If the holidays weren’t enough to stir up trouble for family businesses here in the US, for the past couple weeks we have been in the midst of college football rivalries to add some fun conflict to the family business. Yes, I did say fun conflict, and yes, there is such a thing, and sports can deliver the goods.  All over the country stretching from Southern California with the cross-town rivalries of USC and UCLA, to the South with Alabama and Auburn, to the Northeast with Harvard and Yale and culminating this weekend with Army vs. Navy in Philadelphia, it is rivalry season where brother roots against brother and family alliances and differences are celebrated!

Last Saturday here in Oregon the 114th Civil War game pitting the University of Oregon Ducks vs. The Oregon State University Beavers was played in Corvallis. The “number 1” Oregon Ducks went on to defeat the Beavers by a score of 37 − 20. Now the Ducks will play in the BCS championship game against Auburn on January 10th 2011 for the often-disputed title of college football champions. While the BCS debate is a whole other discussion for blogs and sports radio elsewhere, for family businesses, sports rivalries can be a nice distraction and an enjoyable way to deal with some healthy conflict. Here in Oregon, it was fun to watch families divided in their loyalties as a husband wore green and yellow (colors of the Ducks) and his wife wore black and orange (Beavers) and their sons and daughters divided in Oregon and Oregon State colors. Throughout the stadium the pattern repeated itself as families were divided in their allegiances, and some even went so far as to display the ultimate hybrid — the platypus — melding the Duck and Beaver fan who has ties to both schools.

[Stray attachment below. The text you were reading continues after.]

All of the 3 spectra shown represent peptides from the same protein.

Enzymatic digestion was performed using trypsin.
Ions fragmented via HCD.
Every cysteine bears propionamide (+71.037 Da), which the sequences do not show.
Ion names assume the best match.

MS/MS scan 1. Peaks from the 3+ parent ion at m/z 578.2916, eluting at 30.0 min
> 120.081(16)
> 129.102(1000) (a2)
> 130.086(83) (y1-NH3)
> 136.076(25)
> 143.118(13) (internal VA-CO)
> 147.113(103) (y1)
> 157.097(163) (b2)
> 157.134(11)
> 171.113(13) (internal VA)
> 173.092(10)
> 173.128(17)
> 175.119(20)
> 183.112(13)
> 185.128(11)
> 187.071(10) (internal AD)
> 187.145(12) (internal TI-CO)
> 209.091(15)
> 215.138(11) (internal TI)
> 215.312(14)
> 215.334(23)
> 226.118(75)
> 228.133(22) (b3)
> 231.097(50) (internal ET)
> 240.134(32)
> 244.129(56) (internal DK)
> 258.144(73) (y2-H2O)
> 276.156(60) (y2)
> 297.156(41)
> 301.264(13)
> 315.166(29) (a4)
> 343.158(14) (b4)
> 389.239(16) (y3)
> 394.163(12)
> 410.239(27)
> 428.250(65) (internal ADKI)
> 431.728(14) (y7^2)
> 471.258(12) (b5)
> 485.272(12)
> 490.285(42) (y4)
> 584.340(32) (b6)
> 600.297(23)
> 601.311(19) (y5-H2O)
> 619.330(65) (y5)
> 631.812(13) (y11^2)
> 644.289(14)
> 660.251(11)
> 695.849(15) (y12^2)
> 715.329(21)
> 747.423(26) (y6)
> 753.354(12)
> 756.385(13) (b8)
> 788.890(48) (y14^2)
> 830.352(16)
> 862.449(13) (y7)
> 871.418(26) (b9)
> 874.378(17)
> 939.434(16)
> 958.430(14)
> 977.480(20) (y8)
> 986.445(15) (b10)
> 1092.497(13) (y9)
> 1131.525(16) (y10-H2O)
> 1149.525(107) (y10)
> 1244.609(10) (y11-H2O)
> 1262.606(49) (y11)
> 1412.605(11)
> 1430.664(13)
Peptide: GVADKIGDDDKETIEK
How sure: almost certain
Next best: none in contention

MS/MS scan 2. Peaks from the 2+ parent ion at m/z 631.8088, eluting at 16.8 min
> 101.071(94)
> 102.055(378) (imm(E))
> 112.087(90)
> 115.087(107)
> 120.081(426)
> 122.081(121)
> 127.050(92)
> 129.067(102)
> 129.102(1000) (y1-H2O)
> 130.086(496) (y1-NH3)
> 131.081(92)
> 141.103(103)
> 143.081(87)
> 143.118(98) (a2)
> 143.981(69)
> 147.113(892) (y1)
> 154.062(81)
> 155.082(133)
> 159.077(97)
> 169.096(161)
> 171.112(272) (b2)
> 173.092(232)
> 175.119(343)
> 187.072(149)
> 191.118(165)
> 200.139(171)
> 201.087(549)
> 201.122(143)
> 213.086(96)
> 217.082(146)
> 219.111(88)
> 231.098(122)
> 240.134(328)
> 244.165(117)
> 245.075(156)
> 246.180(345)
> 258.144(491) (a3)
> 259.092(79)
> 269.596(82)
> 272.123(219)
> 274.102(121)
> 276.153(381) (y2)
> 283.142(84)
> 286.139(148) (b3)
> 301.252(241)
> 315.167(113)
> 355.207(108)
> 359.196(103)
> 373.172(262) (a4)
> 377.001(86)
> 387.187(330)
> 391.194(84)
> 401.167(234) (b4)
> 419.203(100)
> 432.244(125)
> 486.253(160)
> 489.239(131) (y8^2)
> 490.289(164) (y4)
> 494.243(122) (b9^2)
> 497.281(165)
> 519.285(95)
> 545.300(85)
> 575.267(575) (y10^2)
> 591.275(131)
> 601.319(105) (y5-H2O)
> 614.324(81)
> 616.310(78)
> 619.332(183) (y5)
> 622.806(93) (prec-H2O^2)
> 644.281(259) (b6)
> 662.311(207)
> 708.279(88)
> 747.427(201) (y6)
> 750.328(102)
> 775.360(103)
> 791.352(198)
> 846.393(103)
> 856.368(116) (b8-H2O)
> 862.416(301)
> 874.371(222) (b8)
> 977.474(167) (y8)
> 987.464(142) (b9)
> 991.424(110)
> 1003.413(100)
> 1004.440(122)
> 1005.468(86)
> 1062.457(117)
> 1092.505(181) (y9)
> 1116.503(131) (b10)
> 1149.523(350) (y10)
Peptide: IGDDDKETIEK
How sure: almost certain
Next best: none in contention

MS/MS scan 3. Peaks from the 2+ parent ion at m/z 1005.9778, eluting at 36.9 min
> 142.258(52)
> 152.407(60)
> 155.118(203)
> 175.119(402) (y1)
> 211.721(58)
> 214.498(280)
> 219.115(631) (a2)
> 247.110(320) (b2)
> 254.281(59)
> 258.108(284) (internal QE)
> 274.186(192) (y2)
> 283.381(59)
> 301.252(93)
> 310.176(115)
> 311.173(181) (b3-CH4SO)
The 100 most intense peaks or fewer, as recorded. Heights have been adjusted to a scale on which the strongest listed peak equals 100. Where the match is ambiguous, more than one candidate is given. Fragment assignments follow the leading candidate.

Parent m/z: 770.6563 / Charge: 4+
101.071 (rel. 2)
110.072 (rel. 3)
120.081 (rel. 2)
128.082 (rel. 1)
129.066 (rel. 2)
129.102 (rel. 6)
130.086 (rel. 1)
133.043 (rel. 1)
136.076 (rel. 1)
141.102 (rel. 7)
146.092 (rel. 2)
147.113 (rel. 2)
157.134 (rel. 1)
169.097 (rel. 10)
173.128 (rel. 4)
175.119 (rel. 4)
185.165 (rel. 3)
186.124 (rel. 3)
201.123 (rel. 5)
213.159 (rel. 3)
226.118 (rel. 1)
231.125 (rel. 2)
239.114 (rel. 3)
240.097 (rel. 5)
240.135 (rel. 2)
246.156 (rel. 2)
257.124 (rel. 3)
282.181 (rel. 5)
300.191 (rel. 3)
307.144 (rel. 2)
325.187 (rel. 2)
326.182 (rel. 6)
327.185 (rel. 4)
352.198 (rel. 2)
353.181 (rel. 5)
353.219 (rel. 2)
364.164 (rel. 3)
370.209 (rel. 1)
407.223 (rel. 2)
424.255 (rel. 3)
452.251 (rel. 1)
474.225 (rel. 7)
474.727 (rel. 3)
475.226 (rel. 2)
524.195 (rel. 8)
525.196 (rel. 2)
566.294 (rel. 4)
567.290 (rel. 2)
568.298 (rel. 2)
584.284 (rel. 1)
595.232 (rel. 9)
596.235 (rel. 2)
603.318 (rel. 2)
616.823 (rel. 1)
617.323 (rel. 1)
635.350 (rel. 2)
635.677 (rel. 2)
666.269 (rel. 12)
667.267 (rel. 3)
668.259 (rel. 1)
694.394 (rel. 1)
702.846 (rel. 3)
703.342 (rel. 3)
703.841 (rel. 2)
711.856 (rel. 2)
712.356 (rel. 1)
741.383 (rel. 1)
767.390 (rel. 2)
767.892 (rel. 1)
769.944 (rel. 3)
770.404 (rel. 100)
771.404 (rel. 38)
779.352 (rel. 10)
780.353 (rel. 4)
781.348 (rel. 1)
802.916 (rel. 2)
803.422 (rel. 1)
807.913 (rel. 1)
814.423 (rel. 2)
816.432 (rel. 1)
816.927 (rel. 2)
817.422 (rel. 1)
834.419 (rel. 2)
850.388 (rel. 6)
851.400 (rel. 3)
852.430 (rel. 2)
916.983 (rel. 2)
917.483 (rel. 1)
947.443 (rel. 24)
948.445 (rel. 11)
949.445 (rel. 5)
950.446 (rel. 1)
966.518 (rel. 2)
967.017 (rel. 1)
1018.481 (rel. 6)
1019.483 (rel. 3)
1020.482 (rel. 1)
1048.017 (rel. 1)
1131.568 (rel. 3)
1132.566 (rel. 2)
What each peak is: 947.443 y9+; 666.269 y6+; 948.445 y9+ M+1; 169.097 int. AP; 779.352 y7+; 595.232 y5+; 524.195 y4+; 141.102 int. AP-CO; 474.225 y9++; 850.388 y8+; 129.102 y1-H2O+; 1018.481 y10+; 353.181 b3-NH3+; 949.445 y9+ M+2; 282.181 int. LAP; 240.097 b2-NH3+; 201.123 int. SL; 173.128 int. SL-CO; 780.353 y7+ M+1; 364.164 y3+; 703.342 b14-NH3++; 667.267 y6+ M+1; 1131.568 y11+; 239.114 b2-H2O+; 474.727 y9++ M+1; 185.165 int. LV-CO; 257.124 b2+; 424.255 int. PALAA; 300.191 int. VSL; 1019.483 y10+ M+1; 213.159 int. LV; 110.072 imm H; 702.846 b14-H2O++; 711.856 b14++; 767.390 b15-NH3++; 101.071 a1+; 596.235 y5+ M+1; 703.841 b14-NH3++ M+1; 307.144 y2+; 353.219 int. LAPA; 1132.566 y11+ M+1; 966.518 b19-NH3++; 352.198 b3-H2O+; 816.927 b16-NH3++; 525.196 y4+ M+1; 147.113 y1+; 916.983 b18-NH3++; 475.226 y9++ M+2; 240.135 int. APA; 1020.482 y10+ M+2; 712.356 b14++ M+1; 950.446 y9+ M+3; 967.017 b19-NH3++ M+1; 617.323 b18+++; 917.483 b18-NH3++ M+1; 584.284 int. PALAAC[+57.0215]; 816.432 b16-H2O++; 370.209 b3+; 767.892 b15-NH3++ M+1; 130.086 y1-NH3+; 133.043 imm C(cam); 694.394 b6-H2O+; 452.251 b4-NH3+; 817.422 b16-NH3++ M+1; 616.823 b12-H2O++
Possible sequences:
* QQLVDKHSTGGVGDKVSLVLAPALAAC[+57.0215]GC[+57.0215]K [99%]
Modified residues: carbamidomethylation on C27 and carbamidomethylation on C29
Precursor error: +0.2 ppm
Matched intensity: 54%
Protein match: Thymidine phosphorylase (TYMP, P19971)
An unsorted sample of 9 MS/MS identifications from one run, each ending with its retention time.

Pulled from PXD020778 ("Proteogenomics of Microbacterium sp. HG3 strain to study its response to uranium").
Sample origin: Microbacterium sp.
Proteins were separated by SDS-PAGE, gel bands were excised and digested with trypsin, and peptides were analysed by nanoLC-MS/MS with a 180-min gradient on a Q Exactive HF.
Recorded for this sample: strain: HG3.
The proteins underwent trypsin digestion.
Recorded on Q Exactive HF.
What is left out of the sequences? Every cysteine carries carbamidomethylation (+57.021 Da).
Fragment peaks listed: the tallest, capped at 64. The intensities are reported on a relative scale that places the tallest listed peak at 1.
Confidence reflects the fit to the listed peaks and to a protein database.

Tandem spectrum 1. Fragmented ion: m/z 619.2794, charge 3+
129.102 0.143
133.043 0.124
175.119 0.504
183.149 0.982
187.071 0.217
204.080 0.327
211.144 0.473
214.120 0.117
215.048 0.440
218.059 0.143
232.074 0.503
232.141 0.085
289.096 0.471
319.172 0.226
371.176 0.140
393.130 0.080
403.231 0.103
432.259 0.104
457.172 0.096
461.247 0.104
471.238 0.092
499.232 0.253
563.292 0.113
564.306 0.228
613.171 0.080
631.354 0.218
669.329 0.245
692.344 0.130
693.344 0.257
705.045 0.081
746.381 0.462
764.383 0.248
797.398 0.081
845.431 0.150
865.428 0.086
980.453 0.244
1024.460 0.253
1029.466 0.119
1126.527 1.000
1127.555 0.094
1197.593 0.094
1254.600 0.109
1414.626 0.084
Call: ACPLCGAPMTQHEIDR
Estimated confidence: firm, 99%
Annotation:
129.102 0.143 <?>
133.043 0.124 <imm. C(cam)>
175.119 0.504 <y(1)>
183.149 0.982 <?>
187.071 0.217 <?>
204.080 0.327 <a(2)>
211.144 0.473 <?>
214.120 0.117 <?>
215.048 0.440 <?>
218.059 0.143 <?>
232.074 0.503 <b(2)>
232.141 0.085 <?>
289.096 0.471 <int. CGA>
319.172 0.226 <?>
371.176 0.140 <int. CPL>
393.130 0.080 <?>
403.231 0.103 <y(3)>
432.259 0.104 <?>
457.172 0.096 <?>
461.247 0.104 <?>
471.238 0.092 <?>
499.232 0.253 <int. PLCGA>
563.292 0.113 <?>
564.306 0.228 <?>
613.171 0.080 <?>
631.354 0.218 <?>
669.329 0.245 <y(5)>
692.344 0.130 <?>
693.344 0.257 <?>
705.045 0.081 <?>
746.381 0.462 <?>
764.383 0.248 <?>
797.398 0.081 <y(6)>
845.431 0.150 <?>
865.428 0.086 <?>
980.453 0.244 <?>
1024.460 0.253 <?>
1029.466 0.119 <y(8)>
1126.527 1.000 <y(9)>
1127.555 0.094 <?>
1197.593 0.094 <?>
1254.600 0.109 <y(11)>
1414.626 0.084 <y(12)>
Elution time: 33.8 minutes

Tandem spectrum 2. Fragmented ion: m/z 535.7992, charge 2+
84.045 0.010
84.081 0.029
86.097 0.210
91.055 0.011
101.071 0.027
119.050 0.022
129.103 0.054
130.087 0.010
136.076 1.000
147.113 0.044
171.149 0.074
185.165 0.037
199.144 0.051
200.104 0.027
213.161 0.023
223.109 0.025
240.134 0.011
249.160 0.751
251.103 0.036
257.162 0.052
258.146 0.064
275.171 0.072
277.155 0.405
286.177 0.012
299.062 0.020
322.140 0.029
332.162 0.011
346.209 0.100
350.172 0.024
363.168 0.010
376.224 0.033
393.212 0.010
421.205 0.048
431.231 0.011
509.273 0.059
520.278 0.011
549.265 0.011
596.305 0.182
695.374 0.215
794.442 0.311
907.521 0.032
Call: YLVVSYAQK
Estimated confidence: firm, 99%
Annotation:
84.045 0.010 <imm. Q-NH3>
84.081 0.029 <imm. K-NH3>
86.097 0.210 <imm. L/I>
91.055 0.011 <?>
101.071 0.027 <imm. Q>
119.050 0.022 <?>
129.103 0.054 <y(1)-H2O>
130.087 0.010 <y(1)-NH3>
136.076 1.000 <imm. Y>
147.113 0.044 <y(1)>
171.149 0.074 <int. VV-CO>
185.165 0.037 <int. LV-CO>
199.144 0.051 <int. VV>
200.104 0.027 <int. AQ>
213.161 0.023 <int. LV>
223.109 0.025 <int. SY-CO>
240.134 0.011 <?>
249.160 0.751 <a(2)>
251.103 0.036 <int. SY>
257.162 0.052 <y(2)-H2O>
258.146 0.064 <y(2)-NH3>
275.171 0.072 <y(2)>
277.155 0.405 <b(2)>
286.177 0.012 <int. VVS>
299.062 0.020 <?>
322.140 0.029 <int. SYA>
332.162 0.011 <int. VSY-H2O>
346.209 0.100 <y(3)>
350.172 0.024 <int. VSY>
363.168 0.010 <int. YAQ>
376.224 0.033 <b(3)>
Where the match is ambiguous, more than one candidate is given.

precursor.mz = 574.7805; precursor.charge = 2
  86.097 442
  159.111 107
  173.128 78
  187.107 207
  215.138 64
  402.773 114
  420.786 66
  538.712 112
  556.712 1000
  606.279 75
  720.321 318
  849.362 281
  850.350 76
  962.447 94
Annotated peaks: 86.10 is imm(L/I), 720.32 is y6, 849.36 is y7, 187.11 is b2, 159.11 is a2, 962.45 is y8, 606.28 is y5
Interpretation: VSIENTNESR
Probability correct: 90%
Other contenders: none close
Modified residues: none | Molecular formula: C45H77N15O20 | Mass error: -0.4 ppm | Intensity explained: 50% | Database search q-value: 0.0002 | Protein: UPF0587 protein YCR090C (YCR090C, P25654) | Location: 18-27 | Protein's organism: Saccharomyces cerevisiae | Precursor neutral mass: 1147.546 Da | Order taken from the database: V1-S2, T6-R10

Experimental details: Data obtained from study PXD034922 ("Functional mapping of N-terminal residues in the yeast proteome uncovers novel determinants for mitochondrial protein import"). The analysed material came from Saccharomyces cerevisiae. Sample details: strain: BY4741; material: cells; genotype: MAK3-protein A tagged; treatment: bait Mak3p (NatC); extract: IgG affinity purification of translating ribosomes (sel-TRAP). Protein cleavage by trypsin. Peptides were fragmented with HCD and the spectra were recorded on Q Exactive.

Many family businesses in the weeks leading up to the Civil War used the event with their employees as a way to bring hilarity to the work place as various bets and challenges were issued based on their respective allegiances to either the Ducks or the Beavers. I can tell you on Monday morning there were plenty of Beaver family business owners driving to work wearing Duck gear, or having their car adorned with Duck colors or even worse dressed as the Duck mascot. For many around the state of Oregon yesterday was a very long day of humiliation and insults, but there is always next year – and it was all in good fun.

Regardless of the sport it is interesting to see how in some families the long tradition of supporting one team continues while in others the next generation breaks the tradition and roots for the biggest rival – just to shake things up a bit.  Certainly many families use game day outings as a way to bond and socialize together for fun.  With a few of my clients we have used their strong connections with a certain sports team as a motivator to not violate the ‘Code of Conduct’ or they will be required to make a contribution to their rivals’ athletic fund. We have had a great deal of fun with it, and I can tell you the shame of writing that check is a powerful motivator!  A good question to ponder is: ‘How does your family use sports and rivalries as way to build bonds and connections with family and employees?’